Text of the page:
Are we at the beginning of a period of political instability and violence?

Peter Turchin seems to believe so – although he also says that it’s not pre-ordained.  I don’t have time for a deeper examination right now, but it’s worth delving these two articles.

A couple key passages:

The US elites, similarly, took the smooth functioning of the political-economic system for granted. The only problem, as they saw it, was that they weren’t being adequately compensated for their efforts. Feelings of dissatisfaction ran high during the Bear Market of 1973—82, when capital returns took a particular beating. The high inflation of that decade ate into inherited wealth. A fortune of $2 billion in 1982 was a third smaller, when expressed in inflation-adjusted dollars, than $1 billion in 1962, and only a sixth of $1 billion in 1912. All these factors contributed to the reversal of the late 1970s.

And this:

Three years ago I published a short article in the science journal Nature. I pointed out that several leading indicators of political instability look set to peak around 2020. In other words, we are rapidly approaching a historical cusp, at which the US will be particularly vulnerable to violent upheaval. This prediction is not a ‘prophecy’. I don’t believe that disaster is pre-ordained, no matter what we do. On the contrary, if we understand the causes, we have a chance to prevent it from happening. But the first thing we will have to do is reverse the trend of ever-growing inequality.

And finally this one:

How does growing economic inequality lead to political instability? Partly this correlation reflects a direct, causal connection. High inequality is corrosive of social cooperation and willingness to compromise, and waning cooperation means more discord and political infighting. Perhaps more important, economic inequality is also a symptom of deeper social changes, which have gone largely unnoticed.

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  1. #1 by Richard Warnick on November 21, 2013 - 2:05 pm

    It would be nice of the inevitable upheaval came in the form of a new major political party that could take power away from the two dysfunctional ones we have now.

    Violence would be the worst-case, especially since it looks like the 1 Percent are quite prepared to initiate it. Look what happened to OWS in city after city.

    • #2 by Glenden Brown on November 21, 2013 - 3:28 pm

      Are you familiar with Johan Galtung’s theory/prediction? He believes the US empire will fall around 2020 and if it goes badly could lead to a period of fascism in the US. If it goes well, he believes it would lead to a blossoming of US democracy. Galtung predicted in 1980 that the Soviet Union would collapse by 1990. Not for nothing, Galtung used to preduct our empire would last longer then the folly of Iraq and Afghanistan made him shorten his prediction by about a decade.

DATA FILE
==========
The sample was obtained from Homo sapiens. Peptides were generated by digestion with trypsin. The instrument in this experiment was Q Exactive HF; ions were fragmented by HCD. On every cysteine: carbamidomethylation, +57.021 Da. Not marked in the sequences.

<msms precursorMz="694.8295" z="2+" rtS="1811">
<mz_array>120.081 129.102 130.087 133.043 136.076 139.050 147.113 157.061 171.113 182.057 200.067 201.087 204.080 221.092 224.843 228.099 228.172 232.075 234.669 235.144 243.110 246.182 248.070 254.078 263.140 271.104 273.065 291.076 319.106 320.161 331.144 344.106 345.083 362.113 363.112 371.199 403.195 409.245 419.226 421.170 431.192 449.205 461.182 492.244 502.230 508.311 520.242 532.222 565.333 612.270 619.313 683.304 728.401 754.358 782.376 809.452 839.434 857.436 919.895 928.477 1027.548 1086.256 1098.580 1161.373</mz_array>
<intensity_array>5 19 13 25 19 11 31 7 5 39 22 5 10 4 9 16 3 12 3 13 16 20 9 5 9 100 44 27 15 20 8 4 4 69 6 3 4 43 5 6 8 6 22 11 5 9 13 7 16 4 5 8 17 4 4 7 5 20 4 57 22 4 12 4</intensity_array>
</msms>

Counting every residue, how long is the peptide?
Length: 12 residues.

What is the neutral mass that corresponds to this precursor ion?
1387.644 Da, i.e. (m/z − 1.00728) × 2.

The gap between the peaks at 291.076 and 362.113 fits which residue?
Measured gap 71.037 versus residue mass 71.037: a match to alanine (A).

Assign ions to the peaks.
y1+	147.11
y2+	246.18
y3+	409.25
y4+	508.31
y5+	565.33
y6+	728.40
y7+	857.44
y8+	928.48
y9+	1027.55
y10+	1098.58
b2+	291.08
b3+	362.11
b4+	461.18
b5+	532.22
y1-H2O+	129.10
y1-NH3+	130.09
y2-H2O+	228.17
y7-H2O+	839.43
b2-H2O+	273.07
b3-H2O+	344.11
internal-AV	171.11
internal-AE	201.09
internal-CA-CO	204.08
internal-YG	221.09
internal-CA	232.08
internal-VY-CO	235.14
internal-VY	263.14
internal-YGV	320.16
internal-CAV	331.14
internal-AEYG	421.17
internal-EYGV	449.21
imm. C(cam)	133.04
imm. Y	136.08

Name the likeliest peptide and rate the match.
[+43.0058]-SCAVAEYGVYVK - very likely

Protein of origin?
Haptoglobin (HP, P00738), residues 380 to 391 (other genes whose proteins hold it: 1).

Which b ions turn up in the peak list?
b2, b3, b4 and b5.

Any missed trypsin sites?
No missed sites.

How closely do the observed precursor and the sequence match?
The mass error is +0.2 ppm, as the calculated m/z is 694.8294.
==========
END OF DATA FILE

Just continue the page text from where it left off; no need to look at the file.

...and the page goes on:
In the source articles, the author argues that we’re on the verge of a period similar to 1910-1920 (or so) or 1850-1860; he argues we have overproduction of elites who battle for dominance.

  2. #3 by Nathan Erkkila on November 21, 2013 - 5:20 pm

    We were heading this way ever sonce the 2008 election. The DHS even stated there was a concern for right-wing terrorism. If you haven’t noticed, politicians and people keep pushing harder and harder. Just look at 2012. There were cases of people calling in mock votes by phone, people throwing away ballots and some companies even threatened to fire people for not voting for Mitt Romney. That was the side that lost. Now they are going at it even harder. The shutdown for example had 144 votes to default the US. And it probably would have if any of the 144 was speaker of the house.

    There was a Prussian general and Statesman named Carl Von Clausewitz. His teachings virtually won Desert Storm. What he says about the cause of war is terrifying. War is merely the continuation of politics. That is what war is. It is a point where negotiations have exceeded the capabilities of verbal methods and have transcribed to physical actions. The idea of the right side of the country going to war with the US is a consideration. Even the ever so decent man known as Andrew Breitbart once said that the right has all the guns. It’s rather dark to think that these people could become violent because they aren’t getting what they want.

    • #4 by Richard Warnick on November 21, 2013 - 6:22 pm

      I’m not worried about right-wing gun nuts so much as the militarization of our police. Every time you read about the police opening fire these days, it’s never a single shot – more like a hail of bullets.

      As we saw with OWS around the nation, peaceful, unarmed protesters exercising free speech are routinely attacked by the police.

  3. #5 by Richard Warnick on November 22, 2013 - 11:07 am

    Sort of on topic for this post: 5 Most Ridiculous Hunger Games Marketing Schemes

    The most obscene idea IMHO is the Hunger Games Theme Park. I’d say the odds are not in their favor.

(will not be published)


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